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ostream Output

The goal is to make a class outputtable to an ostream, like this:

A a;
cout << "The value of A is: " << a << endl;

Overloading operator <<

This can be achieved by overloading operator << to handle the A class. The operator will probably need access to private members of the class, so we declare it a friend of the class:

class A {
    friend ostream & operator << (ostream & out, const A &);
    int value_;
};
ostream & operator << (ostream & out, const A & a) {
    return out << a.value_;
}

The operator and friend must be declared for each class, which ends up being pretty error-prone.

operator << Explained

The operator can be used like this:

out << a << " " << b;

which is equivalent to:

(((out << a) << " " ) << b);

To clarify, we can replace operator<< with a print-method with the same type:

ostream & print(ostream & out, const A & a);

Which could be used like this:

print( print( print(out, a), " "), b);

Polymorphic ostream Output

operator<< Is Not Polymorphic

Defining operator<< for each class has a problem:

operator<< is not a method.

Printing an instance of a class will always use the static type of the instance, not the dynamic type. Thus you cannot print objects polymorphically.

Take a look at the following example:

class A { };
ostream & operator <<(ostream & out, const A & a) {
    out << "I am an A"; return out;
}
class B : public A { };
ostream & operator <<(ostream & out, const B & b) {
    out << "I am a B"; return out;
}

B b;
A & a = b;
cout << a << endl;

The result is:

I am an A

even though a is an instance of class B.

Printing Using a Method

To use polymorphism, we have to make operator<< a method instead. Here is a naive example:

class A {
public:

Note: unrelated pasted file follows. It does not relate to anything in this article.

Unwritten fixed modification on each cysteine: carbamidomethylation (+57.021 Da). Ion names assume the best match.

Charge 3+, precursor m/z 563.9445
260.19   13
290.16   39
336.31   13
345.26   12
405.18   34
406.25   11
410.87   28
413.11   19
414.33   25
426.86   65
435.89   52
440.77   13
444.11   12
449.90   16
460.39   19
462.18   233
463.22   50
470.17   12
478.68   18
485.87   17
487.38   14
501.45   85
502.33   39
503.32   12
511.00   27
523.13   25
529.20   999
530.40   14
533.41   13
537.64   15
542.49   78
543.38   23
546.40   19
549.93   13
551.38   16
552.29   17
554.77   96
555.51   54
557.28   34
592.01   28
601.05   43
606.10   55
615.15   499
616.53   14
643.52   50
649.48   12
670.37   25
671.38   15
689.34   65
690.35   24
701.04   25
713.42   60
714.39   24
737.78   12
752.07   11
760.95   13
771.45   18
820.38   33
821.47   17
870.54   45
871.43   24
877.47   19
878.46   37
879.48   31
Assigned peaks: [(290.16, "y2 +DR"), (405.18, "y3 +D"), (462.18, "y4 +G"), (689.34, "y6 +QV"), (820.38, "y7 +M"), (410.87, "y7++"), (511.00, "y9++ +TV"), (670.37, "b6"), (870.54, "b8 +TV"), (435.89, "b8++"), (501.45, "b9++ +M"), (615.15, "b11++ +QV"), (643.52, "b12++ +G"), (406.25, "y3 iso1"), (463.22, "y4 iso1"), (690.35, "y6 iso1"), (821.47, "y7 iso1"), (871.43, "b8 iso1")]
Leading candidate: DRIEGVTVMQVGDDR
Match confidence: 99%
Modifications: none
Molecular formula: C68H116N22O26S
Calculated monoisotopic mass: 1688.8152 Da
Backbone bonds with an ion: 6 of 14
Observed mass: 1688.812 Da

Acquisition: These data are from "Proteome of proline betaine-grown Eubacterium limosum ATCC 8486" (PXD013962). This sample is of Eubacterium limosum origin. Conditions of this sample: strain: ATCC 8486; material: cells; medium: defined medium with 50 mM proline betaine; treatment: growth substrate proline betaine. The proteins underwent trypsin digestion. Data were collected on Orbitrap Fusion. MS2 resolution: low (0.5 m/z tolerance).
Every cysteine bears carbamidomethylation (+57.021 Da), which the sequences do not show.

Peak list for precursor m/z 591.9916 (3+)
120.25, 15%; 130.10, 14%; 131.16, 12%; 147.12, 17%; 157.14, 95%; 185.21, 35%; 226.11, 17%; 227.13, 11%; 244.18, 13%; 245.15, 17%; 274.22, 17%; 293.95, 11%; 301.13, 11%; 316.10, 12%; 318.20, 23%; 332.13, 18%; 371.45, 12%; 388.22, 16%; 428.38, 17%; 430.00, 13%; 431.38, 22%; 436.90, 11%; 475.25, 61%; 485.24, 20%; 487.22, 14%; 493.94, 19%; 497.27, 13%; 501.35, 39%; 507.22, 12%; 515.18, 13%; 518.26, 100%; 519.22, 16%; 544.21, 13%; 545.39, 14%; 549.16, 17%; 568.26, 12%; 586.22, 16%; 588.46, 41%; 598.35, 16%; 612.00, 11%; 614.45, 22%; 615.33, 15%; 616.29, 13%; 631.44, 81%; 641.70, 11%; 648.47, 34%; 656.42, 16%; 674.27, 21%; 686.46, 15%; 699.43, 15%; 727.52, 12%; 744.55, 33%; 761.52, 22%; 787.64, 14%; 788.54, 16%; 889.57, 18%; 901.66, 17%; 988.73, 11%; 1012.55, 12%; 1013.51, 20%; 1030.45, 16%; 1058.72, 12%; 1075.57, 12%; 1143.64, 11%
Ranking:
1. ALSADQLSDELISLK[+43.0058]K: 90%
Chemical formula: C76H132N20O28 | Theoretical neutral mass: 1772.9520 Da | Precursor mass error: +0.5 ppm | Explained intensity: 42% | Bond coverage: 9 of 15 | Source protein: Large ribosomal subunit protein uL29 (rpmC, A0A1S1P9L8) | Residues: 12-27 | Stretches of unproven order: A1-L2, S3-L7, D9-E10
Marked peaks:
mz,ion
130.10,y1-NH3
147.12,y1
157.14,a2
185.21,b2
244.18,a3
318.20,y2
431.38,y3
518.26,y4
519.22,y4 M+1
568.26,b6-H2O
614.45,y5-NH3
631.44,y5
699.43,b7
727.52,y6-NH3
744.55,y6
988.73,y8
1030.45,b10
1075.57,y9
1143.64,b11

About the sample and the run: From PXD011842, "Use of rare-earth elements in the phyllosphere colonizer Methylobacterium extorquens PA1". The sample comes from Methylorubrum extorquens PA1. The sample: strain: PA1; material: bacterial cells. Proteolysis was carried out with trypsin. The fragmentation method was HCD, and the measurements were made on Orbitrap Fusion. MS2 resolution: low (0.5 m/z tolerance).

virtual ostream & print( ostream & out ) const;
};
A a, b;
b.print( a.print( out ));

Using this approach is unbearably ugly and doesn't work with built-in types.

Solution

The solution for this problem is a combination of a method and an operator<<.

class A {
public:
    virtual void print(ostream & out) const {
        out << "I am an A";
    }
};
inline ostream & operator << ( ostream & out, const A & a ) {
    a.print(out); return out;
}

All printable base classes should have an operator << that calls print on the second argument. Thus, we get the nice syntax, polymorphism, and as an added bonus, we can completely drop the friend declaration, because print is now a method.

Polymorphism works, as you can see from this example:

class A {
public:
    virtual void print(ostream & out) const {
        out << "I am an A";
    }
};
ostream & operator <<(ostream & out, const A & a) {
    a.print(out); return out;
}
class B : public A {
public:
    virtual void print(ostream & out) const {
        out << "I am a B";
    }
};

B b;
A & a = b;
cout << a << endl;

Which outputs:

I am a B

Printable Interface

The ultimate solution reduces all the operator<< declarations to a single declaration. This is simply accomplished by declaring a Printable interface. To make a new class ostream outputtable, you only need to implement a print method. Here's the interface:

namespace N {
    class Printable { // interface class
    public:
        virtual ~Printable() {}
        virtual void print(ostream & out) const = 0;
    };
    inline ostream & operator << ( ostream & out, const Printable & p ) {
        p.print(out); return out;
    }
}

Declaring operator<< inside a namespace is important if you use other namespaces. It allows us to easily access it inside another namespace by 'using namespace N'.

Here's an example implementation of the Printable interface:

class A : Printable {
public:
    virtual void print(ostream & out) const { out << "I am an A"; }
};

And an example of outputting A inside another namespace:

namespace M {
    using namespace N; // get the operator<<
    A a;
    cout << a << endl;
}